The Supreme Court on Monday revived a Texas death row inmate’s claim that his murder conviction should be voided on the grounds that DNA evidence used at trial was later found to be unreliable. The justices threw out an appeals court ruling in favor of the state in the case of Areli Escobar, who was convicted of the 2009 murder of 17-year-old Bianca Maldonado. In a rare move, prosecutors agreed that the evidence was faulty and there should be a new trial. The Supreme Court sent the case back to an appeals court in Texas "for further consideration in light of the confession of error by Texas." NBC News reports.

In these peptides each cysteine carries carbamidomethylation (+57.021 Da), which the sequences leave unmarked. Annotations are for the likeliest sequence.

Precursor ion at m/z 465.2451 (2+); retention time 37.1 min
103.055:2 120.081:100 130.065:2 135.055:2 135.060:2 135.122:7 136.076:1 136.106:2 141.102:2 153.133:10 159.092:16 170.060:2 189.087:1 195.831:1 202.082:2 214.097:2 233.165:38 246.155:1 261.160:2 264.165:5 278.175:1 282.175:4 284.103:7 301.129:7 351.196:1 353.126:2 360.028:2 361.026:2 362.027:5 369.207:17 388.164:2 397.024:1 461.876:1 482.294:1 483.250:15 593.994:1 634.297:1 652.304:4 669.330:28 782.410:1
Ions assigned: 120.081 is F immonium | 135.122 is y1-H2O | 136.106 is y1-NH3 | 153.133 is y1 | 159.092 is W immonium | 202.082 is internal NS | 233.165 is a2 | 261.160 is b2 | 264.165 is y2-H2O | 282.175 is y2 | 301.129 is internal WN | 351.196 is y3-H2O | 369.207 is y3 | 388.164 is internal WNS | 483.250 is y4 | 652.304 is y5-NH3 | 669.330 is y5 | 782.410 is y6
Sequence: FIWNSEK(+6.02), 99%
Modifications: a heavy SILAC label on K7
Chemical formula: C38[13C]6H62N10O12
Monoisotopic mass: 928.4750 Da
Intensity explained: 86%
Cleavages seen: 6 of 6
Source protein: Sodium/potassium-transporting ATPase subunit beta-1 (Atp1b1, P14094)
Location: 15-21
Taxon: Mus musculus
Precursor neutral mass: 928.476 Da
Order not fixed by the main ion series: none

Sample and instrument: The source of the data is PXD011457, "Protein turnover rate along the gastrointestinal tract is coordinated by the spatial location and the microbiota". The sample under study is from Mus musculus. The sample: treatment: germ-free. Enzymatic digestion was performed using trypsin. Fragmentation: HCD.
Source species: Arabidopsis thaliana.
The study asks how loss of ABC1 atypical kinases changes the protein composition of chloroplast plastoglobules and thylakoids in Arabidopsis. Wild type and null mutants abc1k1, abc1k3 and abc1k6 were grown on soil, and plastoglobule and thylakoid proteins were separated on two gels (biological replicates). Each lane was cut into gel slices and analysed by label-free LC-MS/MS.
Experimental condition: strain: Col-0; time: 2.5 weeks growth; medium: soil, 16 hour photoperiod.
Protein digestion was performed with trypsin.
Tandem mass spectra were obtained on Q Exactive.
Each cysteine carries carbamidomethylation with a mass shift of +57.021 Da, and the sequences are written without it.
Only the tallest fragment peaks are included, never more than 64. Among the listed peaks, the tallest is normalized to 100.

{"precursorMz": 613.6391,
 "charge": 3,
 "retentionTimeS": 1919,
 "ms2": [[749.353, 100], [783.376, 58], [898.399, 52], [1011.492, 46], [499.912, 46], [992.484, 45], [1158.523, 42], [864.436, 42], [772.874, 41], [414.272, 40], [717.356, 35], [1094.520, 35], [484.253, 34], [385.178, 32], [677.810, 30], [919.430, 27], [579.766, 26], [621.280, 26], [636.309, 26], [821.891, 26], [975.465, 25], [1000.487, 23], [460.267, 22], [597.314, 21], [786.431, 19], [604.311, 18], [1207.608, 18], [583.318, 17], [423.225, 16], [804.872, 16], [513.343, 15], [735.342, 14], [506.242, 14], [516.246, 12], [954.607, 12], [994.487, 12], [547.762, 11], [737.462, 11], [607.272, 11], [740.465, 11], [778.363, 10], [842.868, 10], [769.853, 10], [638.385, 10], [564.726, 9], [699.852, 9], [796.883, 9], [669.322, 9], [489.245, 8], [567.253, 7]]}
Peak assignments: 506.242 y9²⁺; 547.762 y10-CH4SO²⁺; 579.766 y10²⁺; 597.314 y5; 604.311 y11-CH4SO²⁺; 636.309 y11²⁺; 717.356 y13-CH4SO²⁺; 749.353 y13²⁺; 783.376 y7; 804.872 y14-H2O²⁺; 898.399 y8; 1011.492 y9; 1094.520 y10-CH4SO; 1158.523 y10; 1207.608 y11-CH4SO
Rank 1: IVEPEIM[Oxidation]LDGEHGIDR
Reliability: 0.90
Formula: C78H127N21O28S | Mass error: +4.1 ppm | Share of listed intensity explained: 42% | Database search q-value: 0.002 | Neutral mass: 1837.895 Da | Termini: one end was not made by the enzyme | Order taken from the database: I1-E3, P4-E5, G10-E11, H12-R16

Escobar was convicted and sentenced to death in 2011 for the murder of Maldonado, who was stabbed and sexually assaulted at her apartment in Austin. Escobar, who lived in the same apartment complex, was initially linked to the crime because of comments made by his then-girlfriend, who told acquaintances that she thought she had heard him having sex with another woman when she called him on the morning of the murder. He went to his mother’s house later on the morning of the murder with blood spots on his clothes and evidence of injuries, which he said were caused by a fight. At trial, with no eyewitnesses to the crime, prosecutors were heavily reliant on DNA evidence analyzed by the Austin Police Department’s laboratory as well as a private laboratory. After Escobar was convicted in 2011, the police department's DNA laboratory was closed after a state investigation that showed evidence of widespread errors and bias. A state judge in 2020 ruled that Escobar deserved a new trial because “newly available scientific evidence demonstrates that the DNA evidence relied upon for this conviction was scientifically unreliable." See previous coverage of the case by Crime and Justice News here.